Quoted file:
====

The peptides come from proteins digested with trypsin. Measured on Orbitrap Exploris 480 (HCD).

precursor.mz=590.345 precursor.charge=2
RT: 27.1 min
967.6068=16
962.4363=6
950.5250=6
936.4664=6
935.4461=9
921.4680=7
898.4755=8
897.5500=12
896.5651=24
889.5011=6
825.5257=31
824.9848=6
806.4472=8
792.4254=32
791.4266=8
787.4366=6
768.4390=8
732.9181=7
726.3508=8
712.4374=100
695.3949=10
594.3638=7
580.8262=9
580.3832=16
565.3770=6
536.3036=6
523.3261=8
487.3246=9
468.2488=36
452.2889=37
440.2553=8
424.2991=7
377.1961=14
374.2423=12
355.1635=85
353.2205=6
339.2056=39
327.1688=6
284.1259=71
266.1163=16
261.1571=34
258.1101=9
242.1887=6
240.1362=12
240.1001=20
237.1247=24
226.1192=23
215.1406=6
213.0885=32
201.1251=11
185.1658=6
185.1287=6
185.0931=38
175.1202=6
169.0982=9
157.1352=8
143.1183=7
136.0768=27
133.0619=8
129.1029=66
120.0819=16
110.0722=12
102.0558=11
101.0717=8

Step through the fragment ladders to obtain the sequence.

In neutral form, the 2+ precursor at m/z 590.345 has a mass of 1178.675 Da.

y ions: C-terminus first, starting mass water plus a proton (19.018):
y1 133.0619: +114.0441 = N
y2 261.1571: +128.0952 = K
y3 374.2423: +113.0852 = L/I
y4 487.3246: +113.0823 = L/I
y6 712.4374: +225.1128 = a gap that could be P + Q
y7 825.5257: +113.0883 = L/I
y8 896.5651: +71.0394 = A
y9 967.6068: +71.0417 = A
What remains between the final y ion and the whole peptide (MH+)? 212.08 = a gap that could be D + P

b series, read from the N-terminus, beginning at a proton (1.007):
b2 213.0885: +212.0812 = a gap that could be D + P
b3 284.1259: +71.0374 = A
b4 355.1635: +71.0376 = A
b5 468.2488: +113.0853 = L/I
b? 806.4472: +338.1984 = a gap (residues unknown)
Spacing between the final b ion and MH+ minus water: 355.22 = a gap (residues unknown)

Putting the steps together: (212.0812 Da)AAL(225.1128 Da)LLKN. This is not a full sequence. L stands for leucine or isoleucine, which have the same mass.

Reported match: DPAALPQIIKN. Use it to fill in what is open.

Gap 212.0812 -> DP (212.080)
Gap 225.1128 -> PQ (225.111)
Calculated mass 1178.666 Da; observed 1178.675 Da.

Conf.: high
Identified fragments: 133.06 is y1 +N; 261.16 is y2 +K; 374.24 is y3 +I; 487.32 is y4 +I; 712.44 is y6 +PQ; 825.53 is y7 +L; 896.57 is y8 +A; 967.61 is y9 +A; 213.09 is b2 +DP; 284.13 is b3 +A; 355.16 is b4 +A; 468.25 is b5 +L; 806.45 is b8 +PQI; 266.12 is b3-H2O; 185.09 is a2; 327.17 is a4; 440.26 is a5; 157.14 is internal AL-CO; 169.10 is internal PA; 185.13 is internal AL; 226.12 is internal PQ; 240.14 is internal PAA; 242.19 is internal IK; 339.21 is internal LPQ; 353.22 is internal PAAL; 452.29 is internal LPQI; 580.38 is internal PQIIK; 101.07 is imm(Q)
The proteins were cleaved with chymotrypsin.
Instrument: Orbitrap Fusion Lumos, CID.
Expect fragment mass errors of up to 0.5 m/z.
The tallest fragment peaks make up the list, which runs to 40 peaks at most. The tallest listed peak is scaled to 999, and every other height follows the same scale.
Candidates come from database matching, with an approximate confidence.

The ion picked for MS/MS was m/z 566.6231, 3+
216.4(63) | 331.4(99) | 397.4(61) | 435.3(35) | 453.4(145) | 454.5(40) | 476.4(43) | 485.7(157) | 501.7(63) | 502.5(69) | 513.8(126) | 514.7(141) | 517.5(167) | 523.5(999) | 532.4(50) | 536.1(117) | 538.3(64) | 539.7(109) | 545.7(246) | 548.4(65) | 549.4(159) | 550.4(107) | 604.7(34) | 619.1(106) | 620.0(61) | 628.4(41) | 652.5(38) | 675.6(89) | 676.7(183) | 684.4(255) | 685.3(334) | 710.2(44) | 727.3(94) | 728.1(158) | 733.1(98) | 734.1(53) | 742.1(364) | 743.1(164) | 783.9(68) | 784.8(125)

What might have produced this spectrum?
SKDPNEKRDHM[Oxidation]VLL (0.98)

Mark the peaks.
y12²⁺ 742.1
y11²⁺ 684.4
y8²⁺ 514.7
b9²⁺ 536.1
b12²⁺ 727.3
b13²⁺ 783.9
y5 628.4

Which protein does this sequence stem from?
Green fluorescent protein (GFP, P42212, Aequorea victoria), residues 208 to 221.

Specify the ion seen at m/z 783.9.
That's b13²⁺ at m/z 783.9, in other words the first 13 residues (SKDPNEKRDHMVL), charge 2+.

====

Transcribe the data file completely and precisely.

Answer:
The peptides come from proteins digested with trypsin. Measured on Orbitrap Exploris 480 (HCD).

precursor.mz=590.345 precursor.charge=2
RT: 27.1 min
967.6068=16
962.4363=6
950.5250=6
936.4664=6
935.4461=9
921.4680=7
898.4755=8
897.5500=12
896.5651=24
889.5011=6
825.5257=31
824.9848=6
806.4472=8
792.4254=32
791.4266=8
787.4366=6
768.4390=8
732.9181=7
726.3508=8
712.4374=100
695.3949=10
594.3638=7
580.8262=9
580.3832=16
565.3770=6
536.3036=6
523.3261=8
487.3246=9
468.2488=36
452.2889=37
440.2553=8
424.2991=7
377.1961=14
374.2423=12
355.1635=85
353.2205=6
339.2056=39
327.1688=6
284.1259=71
266.1163=16
261.1571=34
258.1101=9
242.1887=6
240.1362=12
240.1001=20
237.1247=24
226.1192=23
215.1406=6
213.0885=32
201.1251=11
185.1658=6
185.1287=6
185.0931=38
175.1202=6
169.0982=9
157.1352=8
143.1183=7
136.0768=27
133.0619=8
129.1029=66
120.0819=16
110.0722=12
102.0558=11
101.0717=8

Step through the fragment ladders to obtain the sequence.

In neutral form, the 2+ precursor at m/z 590.345 has a mass of 1178.675 Da.

y ions: C-terminus first, starting mass water plus a proton (19.018):
y1 133.0619: +114.0441 = N
y2 261.1571: +128.0952 = K
y3 374.2423: +113.0852 = L/I
y4 487.3246: +113.0823 = L/I
y6 712.4374: +225.1128 = a gap that could be P + Q
y7 825.5257: +113.0883 = L/I
y8 896.5651: +71.0394 = A
y9 967.6068: +71.0417 = A
What remains between the final y ion and the whole peptide (MH+)? 212.08 = a gap that could be D + P

b series, read from the N-terminus, beginning at a proton (1.007):
b2 213.0885: +212.0812 = a gap that could be D + P
b3 284.1259: +71.0374 = A
b4 355.1635: +71.0376 = A
b5 468.2488: +113.0853 = L/I
b? 806.4472: +338.1984 = a gap (residues unknown)
Spacing between the final b ion and MH+ minus water: 355.22 = a gap (residues unknown)

Putting the steps together: (212.0812 Da)AAL(225.1128 Da)LLKN. This is not a full sequence. L stands for leucine or isoleucine, which have the same mass.

Reported match: DPAALPQIIKN. Use it to fill in what is open.

Gap 212.0812 -> DP (212.080)
Gap 225.1128 -> PQ (225.111)
Calculated mass 1178.666 Da; observed 1178.675 Da.

Conf.: high
Identified fragments: 133.06 is y1 +N; 261.16 is y2 +K; 374.24 is y3 +I; 487.32 is y4 +I; 712.44 is y6 +PQ; 825.53 is y7 +L; 896.57 is y8 +A; 967.61 is y9 +A; 213.09 is b2 +DP; 284.13 is b3 +A; 355.16 is b4 +A; 468.25 is b5 +L; 806.45 is b8 +PQI; 266.12 is b3-H2O; 185.09 is a2; 327.17 is a4; 440.26 is a5; 157.14 is internal AL-CO; 169.10 is internal PA; 185.13 is internal AL; 226.12 is internal PQ; 240.14 is internal PAA; 242.19 is internal IK; 339.21 is internal LPQ; 353.22 is internal PAAL; 452.29 is internal LPQI; 580.38 is internal PQIIK; 101.07 is imm(Q)
The proteins were cleaved with chymotrypsin.
Instrument: Orbitrap Fusion Lumos, CID.
Expect fragment mass errors of up to 0.5 m/z.
The tallest fragment peaks make up the list, which runs to 40 peaks at most. The tallest listed peak is scaled to 999, and every other height follows the same scale.
Candidates come from database matching, with an approximate confidence.

The ion picked for MS/MS was m/z 566.6231, 3+
216.4(63) | 331.4(99) | 397.4(61) | 435.3(35) | 453.4(145) | 454.5(40) | 476.4(43) | 485.7(157) | 501.7(63) | 502.5(69) | 513.8(126) | 514.7(141) | 517.5(167) | 523.5(999) | 532.4(50) | 536.1(117) | 538.3(64) | 539.7(109) | 545.7(246) | 548.4(65) | 549.4(159) | 550.4(107) | 604.7(34) | 619.1(106) | 620.0(61) | 628.4(41) | 652.5(38) | 675.6(89) | 676.7(183) | 684.4(255) | 685.3(334) | 710.2(44) | 727.3(94) | 728.1(158) | 733.1(98) | 734.1(53) | 742.1(364) | 743.1(164) | 783.9(68) | 784.8(125)

What might have produced this spectrum?
SKDPNEKRDHM[Oxidation]VLL (0.98)

Mark the peaks.
y12²⁺ 742.1
y11²⁺ 684.4
y8²⁺ 514.7
b9²⁺ 536.1
b12²⁺ 727.3
b13²⁺ 783.9
y5 628.4

Which protein does this sequence stem from?
Green fluorescent protein (GFP, P42212, Aequorea victoria), residues 208 to 221.

Specify the ion seen at m/z 783.9.
That's b13²⁺ at m/z 783.9, in other words the first 13 residues (SKDPNEKRDHMVL), charge 2+.